(Image: SecretDisc via Wikimedia Commons)
“After all, what fun is there to hold a political office if people are allowed to largely manage their own lives?”
Since the deregulation of electric and natural gas markets, the number of electric and gas suppliers has mushroomed giving consumers a competitive marketplace to shop for the lowest power rates available. The result has been that savvy consumers have saved hundreds of dollars annually on their power bills.
It would seem the next logical step is for consumers to band together and buy their power in bulk; further reducing their power bills. A natural mechanism for this to happen is through a local government entity.
In Ohio, many communities have already authorized, if not actually implemented, aggregation plans. In 2003, citizens of my hometown of Beavercreek, Ohio, voted for the city to look into aggregation. However, like many other cities, there has not been an active effort to finalize and implement a plan. Meanwhile, Greene County is looking into its own county wide aggregation program and attempting to solicit support from county communities, including Beavercreek.
Proponents of aggregation from Ohio and other states claim many communities have saved their citizens hundreds of dollars annually when power was bought in bulk. So what is there not to like about this approach? Plenty.
Interested consumers can look here or search other websites for details. In summary, the main reasons to oppose municipal power aggregation are:
1. Negotiations for power aggregation are usually through highly-paid energy brokers who earn big commissions getting their clients to enter complex, multi-year contracts with companies often owned by the utilities themselves. The end result is that out of the hundreds of energy distribution companies, only a handful are usually chosen. This destroys the whole reason for deregulation in the first place; that is, to create a large pool of competitors. One can view aggregation as a roundabout way for larger energy companies to bypass deregulation competition.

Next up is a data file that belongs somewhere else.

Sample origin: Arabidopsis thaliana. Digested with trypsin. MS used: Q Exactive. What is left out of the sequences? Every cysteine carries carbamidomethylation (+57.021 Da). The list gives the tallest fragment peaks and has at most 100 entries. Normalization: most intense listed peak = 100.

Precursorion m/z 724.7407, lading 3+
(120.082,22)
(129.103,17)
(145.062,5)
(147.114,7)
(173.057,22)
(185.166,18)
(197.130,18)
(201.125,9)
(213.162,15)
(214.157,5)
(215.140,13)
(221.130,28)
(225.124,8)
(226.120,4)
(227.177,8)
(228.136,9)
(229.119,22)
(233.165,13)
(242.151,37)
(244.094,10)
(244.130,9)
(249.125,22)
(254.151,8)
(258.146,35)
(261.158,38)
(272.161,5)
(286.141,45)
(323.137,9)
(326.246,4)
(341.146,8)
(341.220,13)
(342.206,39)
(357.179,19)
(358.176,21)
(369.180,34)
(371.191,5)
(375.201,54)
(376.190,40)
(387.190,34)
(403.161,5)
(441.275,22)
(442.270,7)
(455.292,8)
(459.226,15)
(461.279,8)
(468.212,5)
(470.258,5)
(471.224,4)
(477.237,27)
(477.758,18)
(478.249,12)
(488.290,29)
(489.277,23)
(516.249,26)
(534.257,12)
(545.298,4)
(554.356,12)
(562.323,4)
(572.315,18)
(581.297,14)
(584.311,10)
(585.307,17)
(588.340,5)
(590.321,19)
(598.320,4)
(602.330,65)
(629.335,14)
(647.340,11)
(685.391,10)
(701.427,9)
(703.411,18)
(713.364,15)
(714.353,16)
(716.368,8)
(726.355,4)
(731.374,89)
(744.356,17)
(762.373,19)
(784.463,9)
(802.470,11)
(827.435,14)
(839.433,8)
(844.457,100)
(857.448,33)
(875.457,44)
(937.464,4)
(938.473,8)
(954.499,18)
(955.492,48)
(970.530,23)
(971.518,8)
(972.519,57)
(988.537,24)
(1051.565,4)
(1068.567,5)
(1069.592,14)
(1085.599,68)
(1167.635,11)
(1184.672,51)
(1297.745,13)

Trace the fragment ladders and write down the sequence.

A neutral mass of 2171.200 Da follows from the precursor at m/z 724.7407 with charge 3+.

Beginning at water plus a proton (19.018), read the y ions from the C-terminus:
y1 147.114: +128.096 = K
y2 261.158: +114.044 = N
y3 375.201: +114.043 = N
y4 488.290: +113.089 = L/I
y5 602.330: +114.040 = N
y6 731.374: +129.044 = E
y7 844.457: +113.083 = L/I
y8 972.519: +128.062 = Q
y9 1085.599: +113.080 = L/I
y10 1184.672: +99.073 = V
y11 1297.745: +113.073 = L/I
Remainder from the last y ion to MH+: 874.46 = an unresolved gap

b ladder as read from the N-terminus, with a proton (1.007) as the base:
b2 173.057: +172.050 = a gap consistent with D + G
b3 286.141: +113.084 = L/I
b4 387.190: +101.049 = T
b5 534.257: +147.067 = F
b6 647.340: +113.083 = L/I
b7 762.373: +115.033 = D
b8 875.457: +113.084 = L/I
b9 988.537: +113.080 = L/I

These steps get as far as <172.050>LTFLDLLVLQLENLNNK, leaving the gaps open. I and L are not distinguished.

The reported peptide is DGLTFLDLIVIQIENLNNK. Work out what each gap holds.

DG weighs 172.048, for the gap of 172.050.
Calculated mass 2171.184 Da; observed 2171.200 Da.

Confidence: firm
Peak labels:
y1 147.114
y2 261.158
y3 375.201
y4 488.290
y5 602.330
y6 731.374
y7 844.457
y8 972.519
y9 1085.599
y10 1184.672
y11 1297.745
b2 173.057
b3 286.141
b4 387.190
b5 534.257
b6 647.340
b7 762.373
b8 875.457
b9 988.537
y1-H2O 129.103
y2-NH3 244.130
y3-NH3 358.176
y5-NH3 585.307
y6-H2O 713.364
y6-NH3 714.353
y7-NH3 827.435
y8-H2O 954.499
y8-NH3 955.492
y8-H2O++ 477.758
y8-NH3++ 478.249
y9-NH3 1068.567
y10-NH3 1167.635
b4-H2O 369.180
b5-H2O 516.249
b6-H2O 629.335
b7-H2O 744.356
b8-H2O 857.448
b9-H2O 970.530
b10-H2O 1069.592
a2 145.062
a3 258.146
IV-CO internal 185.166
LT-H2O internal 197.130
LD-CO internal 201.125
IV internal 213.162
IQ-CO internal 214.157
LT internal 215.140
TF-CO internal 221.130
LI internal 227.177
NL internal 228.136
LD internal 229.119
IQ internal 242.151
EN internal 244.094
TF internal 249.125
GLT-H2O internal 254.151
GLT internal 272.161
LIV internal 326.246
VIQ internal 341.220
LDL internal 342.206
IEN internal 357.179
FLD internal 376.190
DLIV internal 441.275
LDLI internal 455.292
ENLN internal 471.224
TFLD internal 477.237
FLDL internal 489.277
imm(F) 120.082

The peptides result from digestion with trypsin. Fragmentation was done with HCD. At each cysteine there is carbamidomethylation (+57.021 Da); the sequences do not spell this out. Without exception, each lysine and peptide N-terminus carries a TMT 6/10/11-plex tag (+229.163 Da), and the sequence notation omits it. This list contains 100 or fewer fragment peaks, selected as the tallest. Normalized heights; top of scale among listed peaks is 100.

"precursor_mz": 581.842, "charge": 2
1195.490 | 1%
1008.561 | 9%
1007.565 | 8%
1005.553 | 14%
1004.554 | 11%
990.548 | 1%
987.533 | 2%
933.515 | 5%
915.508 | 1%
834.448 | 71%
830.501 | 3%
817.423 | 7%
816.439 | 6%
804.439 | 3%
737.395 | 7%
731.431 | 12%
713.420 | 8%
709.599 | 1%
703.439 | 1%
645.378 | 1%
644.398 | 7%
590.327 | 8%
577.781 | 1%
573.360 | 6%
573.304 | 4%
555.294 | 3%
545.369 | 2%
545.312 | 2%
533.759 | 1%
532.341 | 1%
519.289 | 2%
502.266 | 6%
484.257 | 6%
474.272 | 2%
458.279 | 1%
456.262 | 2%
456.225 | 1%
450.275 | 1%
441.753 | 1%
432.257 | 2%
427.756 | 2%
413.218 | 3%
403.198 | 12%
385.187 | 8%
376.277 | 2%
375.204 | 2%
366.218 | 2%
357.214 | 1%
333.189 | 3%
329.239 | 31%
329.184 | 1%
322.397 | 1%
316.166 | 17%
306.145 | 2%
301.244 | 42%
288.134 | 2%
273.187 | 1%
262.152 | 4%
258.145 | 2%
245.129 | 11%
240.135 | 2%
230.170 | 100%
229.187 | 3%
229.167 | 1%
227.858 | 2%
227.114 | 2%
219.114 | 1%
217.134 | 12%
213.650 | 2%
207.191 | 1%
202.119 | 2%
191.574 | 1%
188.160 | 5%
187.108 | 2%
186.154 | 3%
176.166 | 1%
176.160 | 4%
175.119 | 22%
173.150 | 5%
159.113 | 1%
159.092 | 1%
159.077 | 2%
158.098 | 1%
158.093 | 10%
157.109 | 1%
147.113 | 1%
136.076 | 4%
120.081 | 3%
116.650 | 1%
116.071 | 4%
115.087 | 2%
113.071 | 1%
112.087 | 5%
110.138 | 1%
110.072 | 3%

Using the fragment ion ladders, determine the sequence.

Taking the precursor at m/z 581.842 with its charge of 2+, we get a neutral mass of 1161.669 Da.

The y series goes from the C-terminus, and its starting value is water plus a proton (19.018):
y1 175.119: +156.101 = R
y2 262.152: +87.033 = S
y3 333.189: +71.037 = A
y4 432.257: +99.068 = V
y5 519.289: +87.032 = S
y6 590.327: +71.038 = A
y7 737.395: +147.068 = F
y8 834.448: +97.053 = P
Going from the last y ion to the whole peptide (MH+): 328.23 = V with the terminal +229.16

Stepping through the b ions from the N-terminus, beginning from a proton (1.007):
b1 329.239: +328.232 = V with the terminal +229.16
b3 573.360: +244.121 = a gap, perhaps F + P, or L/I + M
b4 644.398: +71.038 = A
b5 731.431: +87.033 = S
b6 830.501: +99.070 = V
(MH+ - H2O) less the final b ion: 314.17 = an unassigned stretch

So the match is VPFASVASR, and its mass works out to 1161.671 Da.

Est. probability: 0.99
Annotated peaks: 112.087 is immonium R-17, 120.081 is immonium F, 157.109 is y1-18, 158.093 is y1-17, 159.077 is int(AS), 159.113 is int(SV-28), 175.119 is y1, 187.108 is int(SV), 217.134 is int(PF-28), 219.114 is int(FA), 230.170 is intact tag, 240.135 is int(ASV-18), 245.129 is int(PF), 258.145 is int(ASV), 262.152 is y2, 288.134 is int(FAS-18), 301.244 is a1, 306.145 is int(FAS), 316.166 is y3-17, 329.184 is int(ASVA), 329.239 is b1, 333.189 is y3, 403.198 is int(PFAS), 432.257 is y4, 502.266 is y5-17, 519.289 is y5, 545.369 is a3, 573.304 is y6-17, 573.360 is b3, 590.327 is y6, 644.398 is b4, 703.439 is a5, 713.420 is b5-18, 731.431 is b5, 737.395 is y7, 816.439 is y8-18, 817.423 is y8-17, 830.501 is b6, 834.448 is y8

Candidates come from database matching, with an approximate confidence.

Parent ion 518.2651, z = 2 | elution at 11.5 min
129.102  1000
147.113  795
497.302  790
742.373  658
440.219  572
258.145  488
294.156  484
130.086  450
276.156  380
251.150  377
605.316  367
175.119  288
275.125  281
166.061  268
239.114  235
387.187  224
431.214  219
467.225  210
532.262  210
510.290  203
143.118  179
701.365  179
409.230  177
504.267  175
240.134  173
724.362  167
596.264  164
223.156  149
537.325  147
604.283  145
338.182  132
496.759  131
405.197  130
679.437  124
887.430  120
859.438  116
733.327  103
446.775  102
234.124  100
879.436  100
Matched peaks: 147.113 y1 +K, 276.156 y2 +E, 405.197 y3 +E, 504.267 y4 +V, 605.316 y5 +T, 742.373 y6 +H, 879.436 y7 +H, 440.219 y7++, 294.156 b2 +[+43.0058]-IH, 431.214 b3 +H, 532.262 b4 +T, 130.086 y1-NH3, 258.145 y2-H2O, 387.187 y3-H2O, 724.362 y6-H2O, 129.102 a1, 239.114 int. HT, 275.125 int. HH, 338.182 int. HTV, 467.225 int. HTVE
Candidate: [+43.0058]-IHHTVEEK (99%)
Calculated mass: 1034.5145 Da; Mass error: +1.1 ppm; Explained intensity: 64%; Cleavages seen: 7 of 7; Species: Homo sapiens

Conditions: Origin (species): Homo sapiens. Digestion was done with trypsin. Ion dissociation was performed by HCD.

2. With less competition, smaller energy companies suffer and when small businesses suffer, we all suffer.
3. Rates are not always the lowest available. A large number of communities end up paying higher rates then before aggregation.
4. In aggregated communities, your personal energy usage can be accessible by government agencies. This sets the stage for further regulation, higher prices, and penalties for usage not deemed “appropriate” by oversight agencies; for example a user who might consume energy above some community standard. In fact, when aggregated rates rise, you can bet that robust, “creative efficiency measures” will be implemented to try to lower rates.
5. You must actively “opt out” if you do not want to participate in the program, instead of making people who want to participate “opt in.” Since your elected officials would want as many people under their control, this process will probably entail bureaucratic forms and red tape and a burden on your freedom of choice.